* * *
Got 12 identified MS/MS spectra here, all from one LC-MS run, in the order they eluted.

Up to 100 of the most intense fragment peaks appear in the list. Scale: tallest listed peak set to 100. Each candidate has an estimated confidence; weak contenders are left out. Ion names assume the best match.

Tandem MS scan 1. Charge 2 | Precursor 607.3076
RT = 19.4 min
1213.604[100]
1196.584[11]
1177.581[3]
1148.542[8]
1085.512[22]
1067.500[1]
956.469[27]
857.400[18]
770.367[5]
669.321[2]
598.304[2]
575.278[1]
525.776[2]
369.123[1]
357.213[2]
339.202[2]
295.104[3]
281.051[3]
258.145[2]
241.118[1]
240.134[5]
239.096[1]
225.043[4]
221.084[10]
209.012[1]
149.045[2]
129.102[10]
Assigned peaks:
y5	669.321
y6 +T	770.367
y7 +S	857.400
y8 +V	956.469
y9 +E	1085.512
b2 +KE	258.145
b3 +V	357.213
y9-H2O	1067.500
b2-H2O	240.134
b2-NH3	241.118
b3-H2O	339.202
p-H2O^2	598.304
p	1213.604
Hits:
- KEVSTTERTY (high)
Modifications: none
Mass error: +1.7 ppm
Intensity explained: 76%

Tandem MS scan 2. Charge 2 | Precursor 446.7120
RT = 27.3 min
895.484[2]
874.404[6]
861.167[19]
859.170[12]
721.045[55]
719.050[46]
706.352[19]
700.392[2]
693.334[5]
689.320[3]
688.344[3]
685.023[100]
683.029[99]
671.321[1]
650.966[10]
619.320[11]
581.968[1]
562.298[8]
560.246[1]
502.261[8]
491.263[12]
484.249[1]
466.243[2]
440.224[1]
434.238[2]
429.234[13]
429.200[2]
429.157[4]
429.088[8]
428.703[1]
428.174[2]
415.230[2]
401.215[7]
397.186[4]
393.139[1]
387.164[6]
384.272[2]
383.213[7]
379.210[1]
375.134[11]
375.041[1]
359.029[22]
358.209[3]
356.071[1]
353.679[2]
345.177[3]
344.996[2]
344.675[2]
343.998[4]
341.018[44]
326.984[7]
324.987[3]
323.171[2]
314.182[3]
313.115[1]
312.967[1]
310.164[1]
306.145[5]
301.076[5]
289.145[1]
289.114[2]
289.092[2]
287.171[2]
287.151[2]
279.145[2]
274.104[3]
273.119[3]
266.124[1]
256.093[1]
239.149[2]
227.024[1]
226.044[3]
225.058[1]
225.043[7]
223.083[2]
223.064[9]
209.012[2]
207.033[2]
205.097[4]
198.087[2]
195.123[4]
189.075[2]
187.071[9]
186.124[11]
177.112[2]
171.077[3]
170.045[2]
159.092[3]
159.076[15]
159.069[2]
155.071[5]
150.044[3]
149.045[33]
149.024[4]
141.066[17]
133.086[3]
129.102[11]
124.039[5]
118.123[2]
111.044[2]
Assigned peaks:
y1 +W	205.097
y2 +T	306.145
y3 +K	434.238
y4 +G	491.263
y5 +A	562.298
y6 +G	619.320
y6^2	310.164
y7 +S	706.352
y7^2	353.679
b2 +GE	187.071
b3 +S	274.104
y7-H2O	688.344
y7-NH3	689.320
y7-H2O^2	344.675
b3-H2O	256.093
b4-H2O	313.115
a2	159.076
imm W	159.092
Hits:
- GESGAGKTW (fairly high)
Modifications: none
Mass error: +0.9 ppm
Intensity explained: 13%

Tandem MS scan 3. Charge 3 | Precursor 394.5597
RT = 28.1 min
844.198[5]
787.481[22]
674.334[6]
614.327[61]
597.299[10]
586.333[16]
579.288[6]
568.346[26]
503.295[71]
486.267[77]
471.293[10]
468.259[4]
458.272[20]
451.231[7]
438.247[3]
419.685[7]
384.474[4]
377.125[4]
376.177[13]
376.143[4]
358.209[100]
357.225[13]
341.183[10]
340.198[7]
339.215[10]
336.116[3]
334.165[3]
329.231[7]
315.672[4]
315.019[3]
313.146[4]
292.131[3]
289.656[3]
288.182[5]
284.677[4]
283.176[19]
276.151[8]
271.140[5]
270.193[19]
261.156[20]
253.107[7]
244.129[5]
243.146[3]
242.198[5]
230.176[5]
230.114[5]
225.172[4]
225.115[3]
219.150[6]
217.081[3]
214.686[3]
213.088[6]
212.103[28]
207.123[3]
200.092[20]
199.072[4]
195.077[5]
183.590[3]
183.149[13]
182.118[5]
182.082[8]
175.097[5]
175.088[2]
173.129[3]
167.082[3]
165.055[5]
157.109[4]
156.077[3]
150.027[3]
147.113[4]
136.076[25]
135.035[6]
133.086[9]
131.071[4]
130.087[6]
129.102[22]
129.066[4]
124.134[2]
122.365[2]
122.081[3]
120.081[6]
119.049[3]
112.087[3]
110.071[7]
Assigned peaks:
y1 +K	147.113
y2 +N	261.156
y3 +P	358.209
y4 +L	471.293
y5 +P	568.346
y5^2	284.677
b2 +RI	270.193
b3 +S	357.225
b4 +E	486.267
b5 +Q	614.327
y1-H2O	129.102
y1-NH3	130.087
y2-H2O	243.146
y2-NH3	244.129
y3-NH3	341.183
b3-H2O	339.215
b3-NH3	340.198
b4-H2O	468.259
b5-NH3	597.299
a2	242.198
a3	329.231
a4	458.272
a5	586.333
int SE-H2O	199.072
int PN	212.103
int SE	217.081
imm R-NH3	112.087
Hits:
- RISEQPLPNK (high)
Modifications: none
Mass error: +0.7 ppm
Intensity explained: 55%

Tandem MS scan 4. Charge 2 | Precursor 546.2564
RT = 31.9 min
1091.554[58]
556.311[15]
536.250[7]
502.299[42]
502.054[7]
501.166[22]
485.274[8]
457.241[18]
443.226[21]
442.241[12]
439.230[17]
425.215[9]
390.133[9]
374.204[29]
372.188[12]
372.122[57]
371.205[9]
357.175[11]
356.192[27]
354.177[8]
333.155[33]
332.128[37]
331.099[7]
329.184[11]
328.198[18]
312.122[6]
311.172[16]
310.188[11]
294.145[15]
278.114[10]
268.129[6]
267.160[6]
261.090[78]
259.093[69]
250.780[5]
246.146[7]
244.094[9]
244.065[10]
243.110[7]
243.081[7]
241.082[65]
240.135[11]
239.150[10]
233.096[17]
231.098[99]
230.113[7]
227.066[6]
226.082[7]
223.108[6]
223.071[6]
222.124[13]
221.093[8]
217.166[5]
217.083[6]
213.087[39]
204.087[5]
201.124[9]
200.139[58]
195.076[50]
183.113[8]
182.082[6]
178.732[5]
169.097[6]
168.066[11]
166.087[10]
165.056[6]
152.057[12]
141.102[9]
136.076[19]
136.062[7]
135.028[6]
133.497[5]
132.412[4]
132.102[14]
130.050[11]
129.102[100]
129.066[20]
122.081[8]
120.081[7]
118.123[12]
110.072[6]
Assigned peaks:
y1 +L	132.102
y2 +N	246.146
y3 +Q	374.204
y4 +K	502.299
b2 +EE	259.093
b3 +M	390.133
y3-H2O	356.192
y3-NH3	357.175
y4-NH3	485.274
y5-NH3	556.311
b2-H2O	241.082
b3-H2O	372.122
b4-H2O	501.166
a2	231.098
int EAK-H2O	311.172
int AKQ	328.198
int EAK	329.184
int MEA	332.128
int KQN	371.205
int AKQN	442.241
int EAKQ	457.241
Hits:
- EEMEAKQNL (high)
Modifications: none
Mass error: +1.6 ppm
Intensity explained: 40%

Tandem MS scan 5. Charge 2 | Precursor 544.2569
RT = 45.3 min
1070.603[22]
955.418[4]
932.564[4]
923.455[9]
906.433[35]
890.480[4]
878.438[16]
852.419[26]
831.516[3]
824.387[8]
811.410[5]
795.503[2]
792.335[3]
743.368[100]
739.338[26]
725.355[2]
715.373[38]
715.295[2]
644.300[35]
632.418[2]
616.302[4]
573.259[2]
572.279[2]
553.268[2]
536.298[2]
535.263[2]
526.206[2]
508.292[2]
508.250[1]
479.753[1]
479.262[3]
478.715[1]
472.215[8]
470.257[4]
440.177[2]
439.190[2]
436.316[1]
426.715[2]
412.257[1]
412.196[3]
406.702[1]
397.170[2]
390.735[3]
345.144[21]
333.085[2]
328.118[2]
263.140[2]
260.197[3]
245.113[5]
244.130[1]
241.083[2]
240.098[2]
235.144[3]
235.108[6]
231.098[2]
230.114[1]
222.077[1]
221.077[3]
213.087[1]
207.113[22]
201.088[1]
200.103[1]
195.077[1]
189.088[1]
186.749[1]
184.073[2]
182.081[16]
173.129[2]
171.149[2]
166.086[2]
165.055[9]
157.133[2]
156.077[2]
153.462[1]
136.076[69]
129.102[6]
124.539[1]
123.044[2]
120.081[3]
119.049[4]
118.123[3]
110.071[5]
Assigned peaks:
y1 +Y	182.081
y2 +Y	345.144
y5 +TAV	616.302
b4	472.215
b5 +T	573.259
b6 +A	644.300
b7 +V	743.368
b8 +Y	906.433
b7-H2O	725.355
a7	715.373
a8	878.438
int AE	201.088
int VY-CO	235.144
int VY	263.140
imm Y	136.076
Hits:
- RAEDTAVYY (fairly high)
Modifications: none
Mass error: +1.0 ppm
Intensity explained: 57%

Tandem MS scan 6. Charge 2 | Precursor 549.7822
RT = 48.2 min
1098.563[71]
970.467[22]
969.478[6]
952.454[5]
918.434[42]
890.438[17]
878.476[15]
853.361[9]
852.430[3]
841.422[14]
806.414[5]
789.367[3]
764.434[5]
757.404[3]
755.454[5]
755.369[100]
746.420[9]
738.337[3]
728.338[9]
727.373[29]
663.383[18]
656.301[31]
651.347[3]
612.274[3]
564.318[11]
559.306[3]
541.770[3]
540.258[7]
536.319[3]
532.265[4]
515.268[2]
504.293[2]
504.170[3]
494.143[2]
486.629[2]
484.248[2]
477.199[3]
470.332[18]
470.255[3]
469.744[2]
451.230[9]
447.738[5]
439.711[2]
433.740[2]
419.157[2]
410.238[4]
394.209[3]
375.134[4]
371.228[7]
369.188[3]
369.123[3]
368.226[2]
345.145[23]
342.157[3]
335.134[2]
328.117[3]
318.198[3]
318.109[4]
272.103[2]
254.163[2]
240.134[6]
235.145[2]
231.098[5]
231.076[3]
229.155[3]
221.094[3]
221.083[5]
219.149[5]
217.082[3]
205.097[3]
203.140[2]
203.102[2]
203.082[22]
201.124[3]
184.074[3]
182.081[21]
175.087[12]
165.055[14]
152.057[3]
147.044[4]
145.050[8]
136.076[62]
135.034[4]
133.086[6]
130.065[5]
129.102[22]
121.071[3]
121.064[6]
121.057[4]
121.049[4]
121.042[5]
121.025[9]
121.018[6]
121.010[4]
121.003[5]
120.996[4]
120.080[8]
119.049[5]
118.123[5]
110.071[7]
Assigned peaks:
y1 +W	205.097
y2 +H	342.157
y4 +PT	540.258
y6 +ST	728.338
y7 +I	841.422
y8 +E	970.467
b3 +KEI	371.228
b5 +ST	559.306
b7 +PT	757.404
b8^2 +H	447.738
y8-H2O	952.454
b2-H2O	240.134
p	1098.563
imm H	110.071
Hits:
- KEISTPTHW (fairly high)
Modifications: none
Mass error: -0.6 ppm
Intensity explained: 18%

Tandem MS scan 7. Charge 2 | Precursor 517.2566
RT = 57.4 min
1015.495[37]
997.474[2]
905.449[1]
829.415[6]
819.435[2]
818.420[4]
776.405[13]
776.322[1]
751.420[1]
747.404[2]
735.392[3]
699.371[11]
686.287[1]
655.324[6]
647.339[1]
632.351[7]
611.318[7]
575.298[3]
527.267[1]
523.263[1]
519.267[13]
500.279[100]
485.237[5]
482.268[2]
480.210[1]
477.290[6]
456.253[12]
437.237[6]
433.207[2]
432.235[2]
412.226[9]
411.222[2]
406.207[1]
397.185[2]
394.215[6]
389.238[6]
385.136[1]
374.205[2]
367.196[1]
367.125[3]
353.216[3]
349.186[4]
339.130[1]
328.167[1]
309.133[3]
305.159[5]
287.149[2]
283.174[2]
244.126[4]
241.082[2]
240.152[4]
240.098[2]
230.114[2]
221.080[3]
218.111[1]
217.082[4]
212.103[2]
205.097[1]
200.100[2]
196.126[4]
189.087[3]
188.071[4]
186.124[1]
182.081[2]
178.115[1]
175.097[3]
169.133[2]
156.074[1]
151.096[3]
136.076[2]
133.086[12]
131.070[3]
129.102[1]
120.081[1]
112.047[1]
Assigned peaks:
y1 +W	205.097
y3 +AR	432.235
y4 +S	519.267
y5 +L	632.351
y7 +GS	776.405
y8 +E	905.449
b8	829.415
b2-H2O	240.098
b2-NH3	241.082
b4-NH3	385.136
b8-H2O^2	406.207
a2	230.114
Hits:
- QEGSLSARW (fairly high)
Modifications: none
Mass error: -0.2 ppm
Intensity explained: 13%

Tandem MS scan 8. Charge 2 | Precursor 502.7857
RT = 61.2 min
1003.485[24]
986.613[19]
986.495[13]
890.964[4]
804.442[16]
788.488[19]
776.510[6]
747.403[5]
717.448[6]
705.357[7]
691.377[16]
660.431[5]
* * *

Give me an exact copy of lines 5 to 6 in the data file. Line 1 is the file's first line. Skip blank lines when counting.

1213.604[100]
1196.584[11]